Figure 6.3: Memory locality for loop unrolling and split versions.
\includegraphics[width=3.5in]{Figures/memory}
The interesting thing is the performance of programs where HPJOPT2 is applied. The speed of the original with HPJOPT2 (and loop-unrolled) is 127% over the split version with HPJOPT2 because of memory locality. Data for the original with HPJOPT2 are locally held for each inner loop, compared to data for the split version like Figure 6.3. This means that applying the HPJOPT2 compiler optimization (unrolling the outer loop by 2) is the better choice than programmatically splitting the overall nest. One of the most interesting results is that the performance of the original with HPJOPT2 (and loop-unrolled) is almost identical with Java and C performance (the original is 6% and 10% behind, respectively). That is, an HPJava node code of Laplace equation using red-black relaxation optimized by HPJOPT2 is quite competitive with Java and C implementations.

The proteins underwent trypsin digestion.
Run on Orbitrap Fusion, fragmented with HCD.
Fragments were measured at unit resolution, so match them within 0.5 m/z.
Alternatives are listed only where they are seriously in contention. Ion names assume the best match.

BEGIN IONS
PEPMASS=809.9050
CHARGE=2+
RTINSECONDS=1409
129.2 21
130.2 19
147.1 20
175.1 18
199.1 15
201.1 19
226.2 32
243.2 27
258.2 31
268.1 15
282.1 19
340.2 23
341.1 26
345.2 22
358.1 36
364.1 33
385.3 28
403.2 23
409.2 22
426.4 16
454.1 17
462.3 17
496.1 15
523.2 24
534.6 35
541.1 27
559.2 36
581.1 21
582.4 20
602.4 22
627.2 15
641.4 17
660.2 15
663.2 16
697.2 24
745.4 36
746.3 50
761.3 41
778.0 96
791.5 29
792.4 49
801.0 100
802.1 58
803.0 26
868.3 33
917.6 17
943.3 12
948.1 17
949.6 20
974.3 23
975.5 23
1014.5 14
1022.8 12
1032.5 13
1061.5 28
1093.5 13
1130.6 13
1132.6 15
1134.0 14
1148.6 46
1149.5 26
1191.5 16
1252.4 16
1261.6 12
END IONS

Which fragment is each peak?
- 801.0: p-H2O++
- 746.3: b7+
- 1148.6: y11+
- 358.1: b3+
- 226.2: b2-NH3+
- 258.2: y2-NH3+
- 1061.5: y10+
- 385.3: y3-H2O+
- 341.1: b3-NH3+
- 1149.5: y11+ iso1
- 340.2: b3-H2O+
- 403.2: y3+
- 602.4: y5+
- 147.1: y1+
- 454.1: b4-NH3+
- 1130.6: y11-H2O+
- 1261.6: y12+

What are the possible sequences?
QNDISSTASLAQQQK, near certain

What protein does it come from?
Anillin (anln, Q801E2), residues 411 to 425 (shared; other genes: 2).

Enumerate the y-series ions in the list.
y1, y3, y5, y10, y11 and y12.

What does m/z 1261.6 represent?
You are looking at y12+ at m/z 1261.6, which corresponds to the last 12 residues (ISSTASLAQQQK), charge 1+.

Figure 6.4: Performance comparison between 512 $ \times $ 512 original Laplace equation from Figure 3.11 and split version of Laplace equation.
For our second experiment, Figure 6.4 shows the performance comparison of Laplace equation using red-black relaxation with the problem size of 512 $ \times $ 512. The pattern of performance is virtually identical with that of the problem size of 150 $ \times $ 150 except that if the version for all data in cache has 12% better performance than the large problem size.
next up previous contents
Next: 3-Dimensional Diffusion Equation Up: Partial Differential Equation Previous: Background on Partial Differential   Contents
Bryan Carpenter 2004-06-09